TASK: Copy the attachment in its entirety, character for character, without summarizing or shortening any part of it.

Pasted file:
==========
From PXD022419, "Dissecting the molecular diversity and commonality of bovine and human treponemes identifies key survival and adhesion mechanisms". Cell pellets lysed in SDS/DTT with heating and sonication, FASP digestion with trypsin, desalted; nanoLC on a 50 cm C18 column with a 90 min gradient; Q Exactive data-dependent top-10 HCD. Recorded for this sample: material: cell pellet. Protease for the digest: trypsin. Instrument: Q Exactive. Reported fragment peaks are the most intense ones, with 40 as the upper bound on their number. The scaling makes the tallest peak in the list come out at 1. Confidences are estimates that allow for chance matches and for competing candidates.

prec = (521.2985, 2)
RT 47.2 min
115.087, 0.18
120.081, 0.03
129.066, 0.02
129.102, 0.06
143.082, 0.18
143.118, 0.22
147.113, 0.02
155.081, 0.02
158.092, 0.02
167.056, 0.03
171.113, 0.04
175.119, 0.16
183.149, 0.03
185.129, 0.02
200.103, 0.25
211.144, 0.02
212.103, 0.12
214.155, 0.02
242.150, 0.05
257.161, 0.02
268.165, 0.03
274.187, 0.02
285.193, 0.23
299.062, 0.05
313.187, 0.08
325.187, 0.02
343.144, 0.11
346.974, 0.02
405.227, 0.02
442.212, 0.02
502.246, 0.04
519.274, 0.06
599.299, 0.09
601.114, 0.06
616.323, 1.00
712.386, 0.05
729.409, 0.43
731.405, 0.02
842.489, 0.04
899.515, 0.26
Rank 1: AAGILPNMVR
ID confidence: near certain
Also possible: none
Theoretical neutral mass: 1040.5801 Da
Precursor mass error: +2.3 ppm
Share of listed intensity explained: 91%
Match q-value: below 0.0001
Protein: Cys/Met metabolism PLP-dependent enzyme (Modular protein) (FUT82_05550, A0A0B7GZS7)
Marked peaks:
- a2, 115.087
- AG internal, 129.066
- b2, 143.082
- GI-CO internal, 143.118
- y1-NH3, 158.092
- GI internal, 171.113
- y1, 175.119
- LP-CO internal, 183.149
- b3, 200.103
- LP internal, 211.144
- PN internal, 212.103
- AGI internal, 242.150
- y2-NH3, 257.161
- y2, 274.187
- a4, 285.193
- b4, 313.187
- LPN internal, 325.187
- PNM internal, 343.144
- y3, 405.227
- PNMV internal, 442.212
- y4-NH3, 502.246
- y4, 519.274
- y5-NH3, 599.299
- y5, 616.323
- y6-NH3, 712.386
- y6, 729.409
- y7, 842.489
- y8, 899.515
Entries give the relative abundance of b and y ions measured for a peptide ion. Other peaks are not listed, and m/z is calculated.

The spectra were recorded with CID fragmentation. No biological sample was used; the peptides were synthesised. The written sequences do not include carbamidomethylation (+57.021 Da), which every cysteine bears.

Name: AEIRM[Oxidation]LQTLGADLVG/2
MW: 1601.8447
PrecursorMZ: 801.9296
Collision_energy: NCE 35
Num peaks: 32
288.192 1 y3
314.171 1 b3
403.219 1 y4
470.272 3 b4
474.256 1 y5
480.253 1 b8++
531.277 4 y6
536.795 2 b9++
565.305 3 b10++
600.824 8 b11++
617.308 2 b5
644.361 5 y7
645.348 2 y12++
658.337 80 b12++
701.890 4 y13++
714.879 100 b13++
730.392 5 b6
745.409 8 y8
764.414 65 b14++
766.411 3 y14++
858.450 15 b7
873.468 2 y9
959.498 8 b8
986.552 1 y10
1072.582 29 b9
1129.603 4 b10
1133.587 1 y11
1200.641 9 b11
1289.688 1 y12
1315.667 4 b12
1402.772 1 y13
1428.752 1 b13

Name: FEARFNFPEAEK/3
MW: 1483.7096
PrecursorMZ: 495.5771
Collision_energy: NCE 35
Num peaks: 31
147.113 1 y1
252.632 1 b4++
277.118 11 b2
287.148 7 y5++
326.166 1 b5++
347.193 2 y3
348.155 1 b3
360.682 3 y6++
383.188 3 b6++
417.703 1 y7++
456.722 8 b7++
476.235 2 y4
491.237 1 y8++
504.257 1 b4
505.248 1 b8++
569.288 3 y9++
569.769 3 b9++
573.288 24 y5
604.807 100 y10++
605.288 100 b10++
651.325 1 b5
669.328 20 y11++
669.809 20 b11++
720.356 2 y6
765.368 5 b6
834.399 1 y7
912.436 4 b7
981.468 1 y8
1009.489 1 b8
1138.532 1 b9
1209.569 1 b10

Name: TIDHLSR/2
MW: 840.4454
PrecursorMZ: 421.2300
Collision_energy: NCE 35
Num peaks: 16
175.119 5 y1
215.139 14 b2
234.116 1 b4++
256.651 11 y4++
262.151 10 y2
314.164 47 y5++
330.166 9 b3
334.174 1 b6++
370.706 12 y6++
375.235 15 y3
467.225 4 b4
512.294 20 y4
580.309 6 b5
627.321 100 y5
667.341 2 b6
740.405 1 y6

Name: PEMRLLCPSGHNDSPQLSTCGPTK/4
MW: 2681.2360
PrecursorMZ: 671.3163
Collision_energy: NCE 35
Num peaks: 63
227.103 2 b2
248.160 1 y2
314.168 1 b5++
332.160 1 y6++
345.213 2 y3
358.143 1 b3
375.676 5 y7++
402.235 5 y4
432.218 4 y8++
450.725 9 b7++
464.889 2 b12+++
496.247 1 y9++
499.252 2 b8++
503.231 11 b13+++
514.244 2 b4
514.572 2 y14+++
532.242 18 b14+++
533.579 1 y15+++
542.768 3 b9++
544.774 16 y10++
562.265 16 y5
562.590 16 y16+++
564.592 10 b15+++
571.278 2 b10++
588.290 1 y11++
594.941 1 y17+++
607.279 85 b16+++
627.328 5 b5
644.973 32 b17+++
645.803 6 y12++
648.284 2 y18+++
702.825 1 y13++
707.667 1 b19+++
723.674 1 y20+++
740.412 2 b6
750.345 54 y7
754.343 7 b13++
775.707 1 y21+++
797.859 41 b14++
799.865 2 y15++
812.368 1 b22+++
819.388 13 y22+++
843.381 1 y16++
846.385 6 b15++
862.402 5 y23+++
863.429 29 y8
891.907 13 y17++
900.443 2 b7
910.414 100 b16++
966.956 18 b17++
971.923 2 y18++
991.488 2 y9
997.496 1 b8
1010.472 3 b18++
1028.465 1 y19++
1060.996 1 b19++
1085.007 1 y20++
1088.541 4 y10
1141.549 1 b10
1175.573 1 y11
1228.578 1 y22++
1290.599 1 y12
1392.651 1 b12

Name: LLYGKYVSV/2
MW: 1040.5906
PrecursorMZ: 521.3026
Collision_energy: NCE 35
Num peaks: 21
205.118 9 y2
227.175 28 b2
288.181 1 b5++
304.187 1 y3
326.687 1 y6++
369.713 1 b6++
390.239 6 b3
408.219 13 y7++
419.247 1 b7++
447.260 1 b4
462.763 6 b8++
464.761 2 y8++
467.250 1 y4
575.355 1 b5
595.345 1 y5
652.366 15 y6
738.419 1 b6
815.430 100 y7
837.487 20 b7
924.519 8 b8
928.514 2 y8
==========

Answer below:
From PXD022419, "Dissecting the molecular diversity and commonality of bovine and human treponemes identifies key survival and adhesion mechanisms". Cell pellets lysed in SDS/DTT with heating and sonication, FASP digestion with trypsin, desalted; nanoLC on a 50 cm C18 column with a 90 min gradient; Q Exactive data-dependent top-10 HCD. Recorded for this sample: material: cell pellet. Protease for the digest: trypsin. Instrument: Q Exactive. Reported fragment peaks are the most intense ones, with 40 as the upper bound on their number. The scaling makes the tallest peak in the list come out at 1. Confidences are estimates that allow for chance matches and for competing candidates.

prec = (521.2985, 2)
RT 47.2 min
115.087, 0.18
120.081, 0.03
129.066, 0.02
129.102, 0.06
143.082, 0.18
143.118, 0.22
147.113, 0.02
155.081, 0.02
158.092, 0.02
167.056, 0.03
171.113, 0.04
175.119, 0.16
183.149, 0.03
185.129, 0.02
200.103, 0.25
211.144, 0.02
212.103, 0.12
214.155, 0.02
242.150, 0.05
257.161, 0.02
268.165, 0.03
274.187, 0.02
285.193, 0.23
299.062, 0.05
313.187, 0.08
325.187, 0.02
343.144, 0.11
346.974, 0.02
405.227, 0.02
442.212, 0.02
502.246, 0.04
519.274, 0.06
599.299, 0.09
601.114, 0.06
616.323, 1.00
712.386, 0.05
729.409, 0.43
731.405, 0.02
842.489, 0.04
899.515, 0.26
Rank 1: AAGILPNMVR
ID confidence: near certain
Also possible: none
Theoretical neutral mass: 1040.5801 Da
Precursor mass error: +2.3 ppm
Share of listed intensity explained: 91%
Match q-value: below 0.0001
Protein: Cys/Met metabolism PLP-dependent enzyme (Modular protein) (FUT82_05550, A0A0B7GZS7)
Marked peaks:
- a2, 115.087
- AG internal, 129.066
- b2, 143.082
- GI-CO internal, 143.118
- y1-NH3, 158.092
- GI internal, 171.113
- y1, 175.119
- LP-CO internal, 183.149
- b3, 200.103
- LP internal, 211.144
- PN internal, 212.103
- AGI internal, 242.150
- y2-NH3, 257.161
- y2, 274.187
- a4, 285.193
- b4, 313.187
- LPN internal, 325.187
- PNM internal, 343.144
- y3, 405.227
- PNMV internal, 442.212
- y4-NH3, 502.246
- y4, 519.274
- y5-NH3, 599.299
- y5, 616.323
- y6-NH3, 712.386
- y6, 729.409
- y7, 842.489
- y8, 899.515
Entries give the relative abundance of b and y ions measured for a peptide ion. Other peaks are not listed, and m/z is calculated.

The spectra were recorded with CID fragmentation. No biological sample was used; the peptides were synthesised. The written sequences do not include carbamidomethylation (+57.021 Da), which every cysteine bears.

Name: AEIRM[Oxidation]LQTLGADLVG/2
MW: 1601.8447
PrecursorMZ: 801.9296
Collision_energy: NCE 35
Num peaks: 32
288.192 1 y3
314.171 1 b3
403.219 1 y4
470.272 3 b4
474.256 1 y5
480.253 1 b8++
531.277 4 y6
536.795 2 b9++
565.305 3 b10++
600.824 8 b11++
617.308 2 b5
644.361 5 y7
645.348 2 y12++
658.337 80 b12++
701.890 4 y13++
714.879 100 b13++
730.392 5 b6
745.409 8 y8
764.414 65 b14++
766.411 3 y14++
858.450 15 b7
873.468 2 y9
959.498 8 b8
986.552 1 y10
1072.582 29 b9
1129.603 4 b10
1133.587 1 y11
1200.641 9 b11
1289.688 1 y12
1315.667 4 b12
1402.772 1 y13
1428.752 1 b13

Name: FEARFNFPEAEK/3
MW: 1483.7096
PrecursorMZ: 495.5771
Collision_energy: NCE 35
Num peaks: 31
147.113 1 y1
252.632 1 b4++
277.118 11 b2
287.148 7 y5++
326.166 1 b5++
347.193 2 y3
348.155 1 b3
360.682 3 y6++
383.188 3 b6++
417.703 1 y7++
456.722 8 b7++
476.235 2 y4
491.237 1 y8++
504.257 1 b4
505.248 1 b8++
569.288 3 y9++
569.769 3 b9++
573.288 24 y5
604.807 100 y10++
605.288 100 b10++
651.325 1 b5
669.328 20 y11++
669.809 20 b11++
720.356 2 y6
765.368 5 b6
834.399 1 y7
912.436 4 b7
981.468 1 y8
1009.489 1 b8
1138.532 1 b9
1209.569 1 b10

Name: TIDHLSR/2
MW: 840.4454
PrecursorMZ: 421.2300
Collision_energy: NCE 35
Num peaks: 16
175.119 5 y1
215.139 14 b2
234.116 1 b4++
256.651 11 y4++
262.151 10 y2
314.164 47 y5++
330.166 9 b3
334.174 1 b6++
370.706 12 y6++
375.235 15 y3
467.225 4 b4
512.294 20 y4
580.309 6 b5
627.321 100 y5
667.341 2 b6
740.405 1 y6

Name: PEMRLLCPSGHNDSPQLSTCGPTK/4
MW: 2681.2360
PrecursorMZ: 671.3163
Collision_energy: NCE 35
Num peaks: 63
227.103 2 b2
248.160 1 y2
314.168 1 b5++
332.160 1 y6++
345.213 2 y3
358.143 1 b3
375.676 5 y7++
402.235 5 y4
432.218 4 y8++
450.725 9 b7++
464.889 2 b12+++
496.247 1 y9++
499.252 2 b8++
503.231 11 b13+++
514.244 2 b4
514.572 2 y14+++
532.242 18 b14+++
533.579 1 y15+++
542.768 3 b9++
544.774 16 y10++
562.265 16 y5
562.590 16 y16+++
564.592 10 b15+++
571.278 2 b10++
588.290 1 y11++
594.941 1 y17+++
607.279 85 b16+++
627.328 5 b5
644.973 32 b17+++
645.803 6 y12++
648.284 2 y18+++
702.825 1 y13++
707.667 1 b19+++
723.674 1 y20+++
740.412 2 b6
750.345 54 y7
754.343 7 b13++
775.707 1 y21+++
797.859 41 b14++
799.865 2 y15++
812.368 1 b22+++
819.388 13 y22+++
843.381 1 y16++
846.385 6 b15++
862.402 5 y23+++
863.429 29 y8
891.907 13 y17++
900.443 2 b7
910.414 100 b16++
966.956 18 b17++
971.923 2 y18++
991.488 2 y9
997.496 1 b8
1010.472 3 b18++
1028.465 1 y19++
1060.996 1 b19++
1085.007 1 y20++
1088.541 4 y10
1141.549 1 b10
1175.573 1 y11
1228.578 1 y22++
1290.599 1 y12
1392.651 1 b12

Name: LLYGKYVSV/2
MW: 1040.5906
PrecursorMZ: 521.3026
Collision_energy: NCE 35
Num peaks: 21
205.118 9 y2
227.175 28 b2
288.181 1 b5++
304.187 1 y3
326.687 1 y6++
369.713 1 b6++
390.239 6 b3
408.219 13 y7++
419.247 1 b7++
447.260 1 b4
462.763 6 b8++
464.761 2 y8++
467.250 1 y4
575.355 1 b5
595.345 1 y5
652.366 15 y6
738.419 1 b6
815.430 100 y7
837.487 20 b7
924.519 8 b8
928.514 2 y8